Is there anything I can do to make my wait shorter?
Some nights you have that perfect storm of every table is sitting and chilling out, and that 45 minutes you were quoted becomes an hour. At that point, we always tell our customers, We're not going to ask people to leave, and we'll extend you the same grace when you're sitting down and eating. If you want to take two hours for your meal, you waited, it's your table. One other thing: Sometimes it helps to have a little faith when we say it's going to be 45 minutes, we're pretty good about that timing. If you ask every five minutes how much longer the wait is, you're probably making that wait time a little longer because you're keeping people from doing what needs to be done to turn over a table.

Have you had to deal with outrageous requests on guests?
We've had some people request reservations on specific days, because they "can't eat pizza" on this day. Every now and then, you get the "Can you stick a candle in this pizza? It's so-and-so's birthday." That's a fun one. We had one customer with a reservation request to come in a few hours before we opened to decorate the back room. It didn't seem too crazy, but then they brought their own dishes, their own cutlery and stuff — so it was kind of a nightmare making sure that it didn't get into our rotation. But we rolled with it, and it worked out pretty well.

As you mentioned, everyone has an opinion about pizza. Do you overhear lots of dining room chatter comparing Scholls to other spots — Ken's Artisan in particular comes to mind.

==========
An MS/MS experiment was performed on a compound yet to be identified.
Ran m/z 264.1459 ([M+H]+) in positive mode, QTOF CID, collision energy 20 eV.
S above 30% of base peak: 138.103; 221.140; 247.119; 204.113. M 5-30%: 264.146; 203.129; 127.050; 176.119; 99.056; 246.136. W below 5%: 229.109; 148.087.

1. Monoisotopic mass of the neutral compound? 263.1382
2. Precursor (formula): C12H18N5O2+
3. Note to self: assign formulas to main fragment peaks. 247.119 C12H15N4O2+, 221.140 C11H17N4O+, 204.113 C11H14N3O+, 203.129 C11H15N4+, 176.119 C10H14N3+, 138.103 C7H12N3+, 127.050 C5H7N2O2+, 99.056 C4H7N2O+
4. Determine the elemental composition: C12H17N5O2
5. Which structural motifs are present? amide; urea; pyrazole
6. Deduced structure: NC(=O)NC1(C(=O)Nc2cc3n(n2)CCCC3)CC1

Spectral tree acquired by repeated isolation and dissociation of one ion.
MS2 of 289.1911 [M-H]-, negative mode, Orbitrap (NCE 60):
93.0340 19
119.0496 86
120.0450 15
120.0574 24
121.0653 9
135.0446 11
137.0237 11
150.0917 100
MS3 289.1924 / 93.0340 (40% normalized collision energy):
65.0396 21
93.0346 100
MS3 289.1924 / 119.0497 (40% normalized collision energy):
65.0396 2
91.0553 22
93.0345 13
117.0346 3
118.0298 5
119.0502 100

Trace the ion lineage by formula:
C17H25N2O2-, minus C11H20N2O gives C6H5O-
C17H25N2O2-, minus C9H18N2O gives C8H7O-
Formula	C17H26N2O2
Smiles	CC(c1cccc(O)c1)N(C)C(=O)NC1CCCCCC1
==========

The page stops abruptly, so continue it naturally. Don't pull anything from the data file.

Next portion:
Back maybe three years ago, you heard that conversation a lot more, when we were a little younger and Ken's was a little younger; people were making up their minds. At this point, we're both relatively well-established in the Portland pizza scene, but you do still get it. But we've gotten enough national attention that you start hearing comparisons — you know it's going to be an interesting conversation when it starts off with, "Let me say, I'm from New York"... and people talk about places like Grimaldi's or Patsy's, or places in New Haven, Connecticut. Right now, the big buzz one is Pizzeria Bianca in Phoenix. Our diehard customers are diehard pizza people, and they will go to different states to try pizza. They always come back and give us their comparison. Generally, a lot of people go, "It's different. It's very good, but it's different." Which I think is great.

Let's say you're serving a first-time guest: What are the must-eats on the menu?
For a first-timer, assuming they're going to get one pizza, I always [recommend] a half-and-half — the margarita, a very simple, plain pie with garlic and basil, is a great jumping off point. And for the other half, I always recommend something equally simple but on the other end of the spectrum, the tartufo bianco. It's a white pie, not with the white sauce but with all the cheeses, no red sauce, with truffle oil out of the oven... When I worked in the kitchen, the smell of truffle oil, being around it that much, put me off — but now, being out on the floor, I definitely drop that pizza off a couple times a night and just wanna take a bite out of it.

· Apizza Scholls [Official site]
· All Previous Apizza Scholls Coverage [Eater PDX]
· All Previous Gatekeepers Interviews [Eater PDX]

Apizza Scholls

4741 Southeast Hawthorne Boulevard, , OR 97215 (503) 233-1286 Visit Website